Earnings yield (trailing basis) has started to converge to 10 year bond yields and nobody is noticing. People are banging heads on the PEs of SENSEX while EPs are telling a different story.
Bond Yield and Stock Market:
We all know that stock markets and fixed income markets compete for investors’ money and investors employ yields to base their judgement to choose either of the two.
For example, if you have a market with a PE of 20, most folks would say that it seems ‘high’, how do you think about 5% earnings yield? If bond interest rates are 8%, the 5% earnings yield may not be attractive, but if bonds interest rates are 3% it could be attractive.
Earnings Yield vs Bond Yield
Compare Earnings yield with going bond yields now.
SENSEX vs 10 Year Government of India Bond Yield
Since interest is tax deductible, the after tax cost of debt or the after tax interest rate can be lowered by 25% (corporate tax rate), therefore the 10 year bond yield as of 22nd May 2020 of 5.96% is 4.47% after tax.
Essentially a corporate CEO running a business with earning yield of greater than 4.47% or a PE of ~22 can borrow money and buy back share of his own company and capture the spread between firms earning yield and after tax cost of debt.
I would like to add a caveat to it, that these 10 year bond yield are available to the most credit worthy borrower (government of India), any other institution apart from government of India will borrow money at 10 year bond yield of 5.96% + spread (credit worthiness).
However, we live in a globalised world where billions of dollars’ worth of transactions happens day in and day out. A big corporate having access to international lenders can definitely raise money at far lower rates than the prevailing rate (10 year bond rate) of 5.96%.
How should Individual Investors look at this?
FD rates (fixed deposit rates) are making new lows (6.5% for 10 year FD) and after tax these FD’s generate ~5% return. 100 Rupees invested into a fixed deposit will become 200 Rupees in ~15 years.
Prevailing earnings yield are 5.25% (as of 22nd May 2020) close to the 10 year FD rate of ~5%. But striking thing of equities is that the earnings grow while interest on FD stays the same throughout the investment time horizon.
Forward earnings yield is definitely higher than the trailing earning yield of 5.25% because profits of stocks grow while interest rate on FDs stays constant.
While some may debate that corporate India will report poor earnings for FY 21 (COVID 19 impact), I agree but I question them back on investment horizon, are they investing for 1 year when they compare equities and FDs.
If your investment horizon is long enough (5 to 10 years) then buying the S&P BSE SENSEX is a no brainer.
Never look at PEs of the index in isolation and compare it with historical highs or lows. Look at PEs and 10 year bond yields together.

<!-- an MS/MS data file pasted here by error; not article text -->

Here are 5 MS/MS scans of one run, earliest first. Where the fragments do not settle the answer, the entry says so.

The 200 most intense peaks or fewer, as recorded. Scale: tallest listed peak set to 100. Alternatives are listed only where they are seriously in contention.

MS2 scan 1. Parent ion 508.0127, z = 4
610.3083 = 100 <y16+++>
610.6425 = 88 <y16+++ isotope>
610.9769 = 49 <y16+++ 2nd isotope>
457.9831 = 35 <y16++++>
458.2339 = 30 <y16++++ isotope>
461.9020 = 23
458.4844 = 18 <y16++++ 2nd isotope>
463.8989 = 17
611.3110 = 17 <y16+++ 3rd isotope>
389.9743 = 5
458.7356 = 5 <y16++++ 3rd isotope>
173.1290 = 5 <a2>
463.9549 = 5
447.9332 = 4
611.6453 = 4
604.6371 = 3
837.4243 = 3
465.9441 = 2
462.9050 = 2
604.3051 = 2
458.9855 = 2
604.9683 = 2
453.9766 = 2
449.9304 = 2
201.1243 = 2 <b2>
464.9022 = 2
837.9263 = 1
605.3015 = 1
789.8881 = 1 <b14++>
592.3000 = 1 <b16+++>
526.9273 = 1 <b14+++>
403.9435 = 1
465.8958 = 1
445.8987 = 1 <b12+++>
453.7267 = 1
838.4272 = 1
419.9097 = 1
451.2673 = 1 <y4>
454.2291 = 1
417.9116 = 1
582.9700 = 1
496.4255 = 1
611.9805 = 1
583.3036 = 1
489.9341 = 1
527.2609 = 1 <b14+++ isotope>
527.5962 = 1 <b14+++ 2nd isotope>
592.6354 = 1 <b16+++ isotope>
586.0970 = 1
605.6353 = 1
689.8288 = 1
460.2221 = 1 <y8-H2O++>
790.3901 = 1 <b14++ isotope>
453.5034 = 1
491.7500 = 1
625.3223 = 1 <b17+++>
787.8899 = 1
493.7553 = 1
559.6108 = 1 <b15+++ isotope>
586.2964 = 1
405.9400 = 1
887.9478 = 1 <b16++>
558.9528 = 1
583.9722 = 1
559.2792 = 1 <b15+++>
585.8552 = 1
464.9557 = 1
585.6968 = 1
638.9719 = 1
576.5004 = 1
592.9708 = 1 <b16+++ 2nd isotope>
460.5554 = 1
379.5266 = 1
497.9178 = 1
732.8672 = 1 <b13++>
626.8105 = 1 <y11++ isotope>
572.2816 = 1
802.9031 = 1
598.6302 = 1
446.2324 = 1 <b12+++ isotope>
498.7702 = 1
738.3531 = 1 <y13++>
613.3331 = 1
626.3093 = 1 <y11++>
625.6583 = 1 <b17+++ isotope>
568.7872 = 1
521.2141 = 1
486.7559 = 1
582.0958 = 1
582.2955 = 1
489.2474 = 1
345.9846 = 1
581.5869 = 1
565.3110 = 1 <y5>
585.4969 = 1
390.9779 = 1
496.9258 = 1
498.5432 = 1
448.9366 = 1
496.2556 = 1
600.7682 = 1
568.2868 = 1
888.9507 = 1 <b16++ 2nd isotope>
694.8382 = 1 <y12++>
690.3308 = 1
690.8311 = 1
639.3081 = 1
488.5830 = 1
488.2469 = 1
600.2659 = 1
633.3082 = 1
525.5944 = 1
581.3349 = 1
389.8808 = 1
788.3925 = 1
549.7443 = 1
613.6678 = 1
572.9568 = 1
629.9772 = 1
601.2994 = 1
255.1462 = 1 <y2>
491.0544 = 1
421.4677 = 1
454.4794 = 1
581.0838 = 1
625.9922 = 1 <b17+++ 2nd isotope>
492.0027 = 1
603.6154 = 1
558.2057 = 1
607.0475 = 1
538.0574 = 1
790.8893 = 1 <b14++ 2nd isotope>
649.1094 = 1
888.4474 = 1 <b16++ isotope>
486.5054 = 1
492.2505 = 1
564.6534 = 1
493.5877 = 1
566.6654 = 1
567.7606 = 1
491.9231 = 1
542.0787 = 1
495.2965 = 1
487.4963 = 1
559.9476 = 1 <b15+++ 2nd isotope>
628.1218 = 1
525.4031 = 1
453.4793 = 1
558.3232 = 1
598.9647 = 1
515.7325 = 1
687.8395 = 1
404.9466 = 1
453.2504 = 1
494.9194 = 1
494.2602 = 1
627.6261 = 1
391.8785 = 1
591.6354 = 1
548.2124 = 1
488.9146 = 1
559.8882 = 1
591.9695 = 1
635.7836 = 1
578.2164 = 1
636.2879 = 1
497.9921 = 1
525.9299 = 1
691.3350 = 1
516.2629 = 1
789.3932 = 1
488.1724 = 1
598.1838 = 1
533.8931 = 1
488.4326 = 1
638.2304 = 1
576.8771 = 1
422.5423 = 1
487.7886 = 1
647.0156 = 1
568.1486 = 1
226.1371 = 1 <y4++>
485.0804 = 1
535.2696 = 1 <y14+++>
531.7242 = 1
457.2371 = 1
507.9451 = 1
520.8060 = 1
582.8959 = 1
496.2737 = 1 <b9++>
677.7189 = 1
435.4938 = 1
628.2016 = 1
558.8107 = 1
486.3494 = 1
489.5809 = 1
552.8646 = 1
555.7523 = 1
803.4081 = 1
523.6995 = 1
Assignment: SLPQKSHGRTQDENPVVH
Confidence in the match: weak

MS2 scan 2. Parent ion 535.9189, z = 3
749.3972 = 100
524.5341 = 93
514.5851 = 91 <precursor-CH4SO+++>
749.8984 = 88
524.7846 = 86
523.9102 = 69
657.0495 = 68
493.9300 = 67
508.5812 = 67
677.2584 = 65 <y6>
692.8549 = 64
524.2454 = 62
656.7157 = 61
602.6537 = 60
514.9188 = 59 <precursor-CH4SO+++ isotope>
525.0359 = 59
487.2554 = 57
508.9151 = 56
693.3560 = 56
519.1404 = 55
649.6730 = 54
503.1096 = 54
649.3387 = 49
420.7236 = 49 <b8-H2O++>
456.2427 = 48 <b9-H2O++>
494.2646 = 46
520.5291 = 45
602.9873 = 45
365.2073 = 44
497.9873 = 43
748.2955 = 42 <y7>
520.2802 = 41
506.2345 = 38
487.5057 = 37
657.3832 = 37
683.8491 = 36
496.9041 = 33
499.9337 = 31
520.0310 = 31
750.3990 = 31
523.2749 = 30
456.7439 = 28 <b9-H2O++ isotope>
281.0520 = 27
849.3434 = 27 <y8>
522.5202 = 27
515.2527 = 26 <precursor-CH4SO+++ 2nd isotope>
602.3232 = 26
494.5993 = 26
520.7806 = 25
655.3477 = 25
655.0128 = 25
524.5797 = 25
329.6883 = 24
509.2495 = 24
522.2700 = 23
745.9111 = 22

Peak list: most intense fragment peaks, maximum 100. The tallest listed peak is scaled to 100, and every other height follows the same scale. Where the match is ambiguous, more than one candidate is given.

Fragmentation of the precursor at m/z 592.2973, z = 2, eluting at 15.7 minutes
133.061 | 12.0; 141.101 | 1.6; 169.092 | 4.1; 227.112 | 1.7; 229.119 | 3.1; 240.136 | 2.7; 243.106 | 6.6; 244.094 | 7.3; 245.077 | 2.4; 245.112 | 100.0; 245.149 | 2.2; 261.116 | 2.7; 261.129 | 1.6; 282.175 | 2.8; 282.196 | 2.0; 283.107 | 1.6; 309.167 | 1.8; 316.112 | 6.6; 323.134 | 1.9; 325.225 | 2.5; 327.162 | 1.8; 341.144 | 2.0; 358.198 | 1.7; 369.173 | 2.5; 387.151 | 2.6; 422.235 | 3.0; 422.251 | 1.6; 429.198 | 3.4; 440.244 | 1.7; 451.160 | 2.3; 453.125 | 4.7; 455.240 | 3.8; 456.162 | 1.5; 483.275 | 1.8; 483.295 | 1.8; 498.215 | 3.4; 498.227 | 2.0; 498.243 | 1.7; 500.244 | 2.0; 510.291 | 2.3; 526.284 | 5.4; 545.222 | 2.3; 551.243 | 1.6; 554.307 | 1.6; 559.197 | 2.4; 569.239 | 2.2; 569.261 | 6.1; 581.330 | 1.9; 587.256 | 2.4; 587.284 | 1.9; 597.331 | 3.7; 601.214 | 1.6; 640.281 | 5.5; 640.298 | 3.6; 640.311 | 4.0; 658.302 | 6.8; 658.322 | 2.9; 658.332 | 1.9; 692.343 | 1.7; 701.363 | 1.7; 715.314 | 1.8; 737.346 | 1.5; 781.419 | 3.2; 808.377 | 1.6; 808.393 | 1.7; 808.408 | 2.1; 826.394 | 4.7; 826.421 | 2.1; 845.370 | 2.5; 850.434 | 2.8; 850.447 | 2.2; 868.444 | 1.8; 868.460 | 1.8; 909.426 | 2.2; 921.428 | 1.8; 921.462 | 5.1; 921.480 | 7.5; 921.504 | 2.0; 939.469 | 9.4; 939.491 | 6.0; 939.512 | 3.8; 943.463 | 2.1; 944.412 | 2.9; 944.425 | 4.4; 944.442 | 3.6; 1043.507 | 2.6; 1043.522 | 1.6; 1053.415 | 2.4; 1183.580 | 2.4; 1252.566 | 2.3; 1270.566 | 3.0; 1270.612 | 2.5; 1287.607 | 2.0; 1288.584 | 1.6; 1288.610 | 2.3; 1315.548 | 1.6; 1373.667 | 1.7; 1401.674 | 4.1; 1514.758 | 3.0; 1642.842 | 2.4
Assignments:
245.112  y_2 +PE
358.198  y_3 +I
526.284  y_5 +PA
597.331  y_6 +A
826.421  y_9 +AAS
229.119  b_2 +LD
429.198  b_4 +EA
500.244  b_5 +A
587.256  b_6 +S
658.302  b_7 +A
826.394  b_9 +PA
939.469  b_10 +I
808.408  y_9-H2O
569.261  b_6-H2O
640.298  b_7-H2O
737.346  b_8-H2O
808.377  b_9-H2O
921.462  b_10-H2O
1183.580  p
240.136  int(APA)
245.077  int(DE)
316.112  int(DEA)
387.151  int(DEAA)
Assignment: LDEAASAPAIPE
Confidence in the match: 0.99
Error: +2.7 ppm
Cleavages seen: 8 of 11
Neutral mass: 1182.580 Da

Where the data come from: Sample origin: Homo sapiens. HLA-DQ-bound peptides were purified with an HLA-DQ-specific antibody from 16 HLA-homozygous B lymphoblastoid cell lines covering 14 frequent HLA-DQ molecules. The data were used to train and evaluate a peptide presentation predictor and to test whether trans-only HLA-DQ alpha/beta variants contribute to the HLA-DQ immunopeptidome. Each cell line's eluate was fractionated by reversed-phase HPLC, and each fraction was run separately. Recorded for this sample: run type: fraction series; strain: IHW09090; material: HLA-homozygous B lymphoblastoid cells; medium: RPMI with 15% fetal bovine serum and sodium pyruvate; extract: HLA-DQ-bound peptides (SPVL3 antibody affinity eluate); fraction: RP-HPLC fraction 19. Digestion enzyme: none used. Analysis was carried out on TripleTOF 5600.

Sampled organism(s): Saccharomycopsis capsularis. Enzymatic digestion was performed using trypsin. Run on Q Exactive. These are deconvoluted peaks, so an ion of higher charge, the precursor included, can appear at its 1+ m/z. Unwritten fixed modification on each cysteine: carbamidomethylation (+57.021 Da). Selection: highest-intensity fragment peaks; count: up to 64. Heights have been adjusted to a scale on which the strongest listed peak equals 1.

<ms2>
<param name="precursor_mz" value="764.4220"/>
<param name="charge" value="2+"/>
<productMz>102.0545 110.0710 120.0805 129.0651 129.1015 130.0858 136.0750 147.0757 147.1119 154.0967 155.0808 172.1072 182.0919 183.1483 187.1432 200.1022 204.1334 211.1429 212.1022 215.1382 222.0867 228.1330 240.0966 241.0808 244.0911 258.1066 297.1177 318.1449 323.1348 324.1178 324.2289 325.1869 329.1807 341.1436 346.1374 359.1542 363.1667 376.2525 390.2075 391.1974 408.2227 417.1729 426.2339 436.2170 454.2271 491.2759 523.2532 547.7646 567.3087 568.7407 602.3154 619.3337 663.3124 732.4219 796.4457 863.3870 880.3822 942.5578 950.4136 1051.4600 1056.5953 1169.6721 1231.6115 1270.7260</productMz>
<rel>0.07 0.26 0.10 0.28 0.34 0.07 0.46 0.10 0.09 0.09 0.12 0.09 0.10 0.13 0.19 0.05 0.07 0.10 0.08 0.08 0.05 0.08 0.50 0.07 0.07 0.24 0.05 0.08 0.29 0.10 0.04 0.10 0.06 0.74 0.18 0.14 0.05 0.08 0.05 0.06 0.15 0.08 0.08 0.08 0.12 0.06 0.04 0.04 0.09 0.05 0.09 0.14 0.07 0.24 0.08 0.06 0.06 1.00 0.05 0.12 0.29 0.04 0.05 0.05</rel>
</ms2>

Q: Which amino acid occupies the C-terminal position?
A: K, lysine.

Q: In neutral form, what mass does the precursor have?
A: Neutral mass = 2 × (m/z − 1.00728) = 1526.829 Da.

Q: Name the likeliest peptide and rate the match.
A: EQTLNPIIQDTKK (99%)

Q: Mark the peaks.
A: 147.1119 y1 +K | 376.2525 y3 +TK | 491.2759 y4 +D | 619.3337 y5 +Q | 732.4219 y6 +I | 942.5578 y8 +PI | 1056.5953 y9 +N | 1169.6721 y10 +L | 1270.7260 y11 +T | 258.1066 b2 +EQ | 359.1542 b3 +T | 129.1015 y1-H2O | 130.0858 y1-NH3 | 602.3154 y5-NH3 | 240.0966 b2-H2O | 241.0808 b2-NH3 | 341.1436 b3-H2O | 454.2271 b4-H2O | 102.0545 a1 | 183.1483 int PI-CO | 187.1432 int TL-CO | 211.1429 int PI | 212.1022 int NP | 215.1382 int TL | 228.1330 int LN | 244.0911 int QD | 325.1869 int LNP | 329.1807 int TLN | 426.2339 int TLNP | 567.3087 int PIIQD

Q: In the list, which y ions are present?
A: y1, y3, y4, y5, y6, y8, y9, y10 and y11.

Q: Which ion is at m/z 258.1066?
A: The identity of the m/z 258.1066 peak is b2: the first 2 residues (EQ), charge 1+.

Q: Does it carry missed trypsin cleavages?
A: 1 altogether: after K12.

In 2002, SENSEX had a PE of 16.55 (or E/P of 6.04%) while the 10 year bond yield was 8.77% in 2002.
Today SENSEX has a PE of 19.05 while 10 year bond yield have climbed down from 2002 levels of 8.77% to 5.96% today.
If someone compares todays PE (19.05) with PE of SENSEX in 2002 (16.55), then he would miss out on bargain buying opportunities presented today.
How do Earnings Yields differ from Bond Yields?
Let’s carry out a simple exercise and compare the SENSEX historical return to the spread between the 10 year bond yield and Earnings yield.
Rising spread implies that stock prices are falling and earning yield (trailing basis) look optically high or bond yields are climbing faster compared to earnings yield.
In either scenario, we are buying stocks for future profits and not trailing profits therefore having a ball park idea of the trajectory of corporate profitability is enough. Sitting today I have no doubt that corporate India will generate higher profits/earnings in another 2 to 3 years, therefore forward earnings yield look juicy for a bargain hunter.
Correlation coefficient between the Spread (A-B), (10 year bond yield minus SENSEX earning yield) and SENSEX Return% is -0.54368
R square between the two variables is 29.55%.
A negative correlation coefficient implies a rising spread is bad for stocks and a narrowing spread is positive for stocks and -0.54368 is significant correlation when compared with the negligible correlation coefficient which financial pundits derive for trade deficit and stock market return (-0.06334) and budget deficit and stock market returns.
An R square of 29.55% implies 29.55% of the stock price movement can be understood from the spread variations (10 Year bond yield minus E/P trailing basis). This is again a significant causation relationship between two variables.
Buying BSE SENSEX is a no brainer for passive investor while an active investor can look into individual securities in the headline index.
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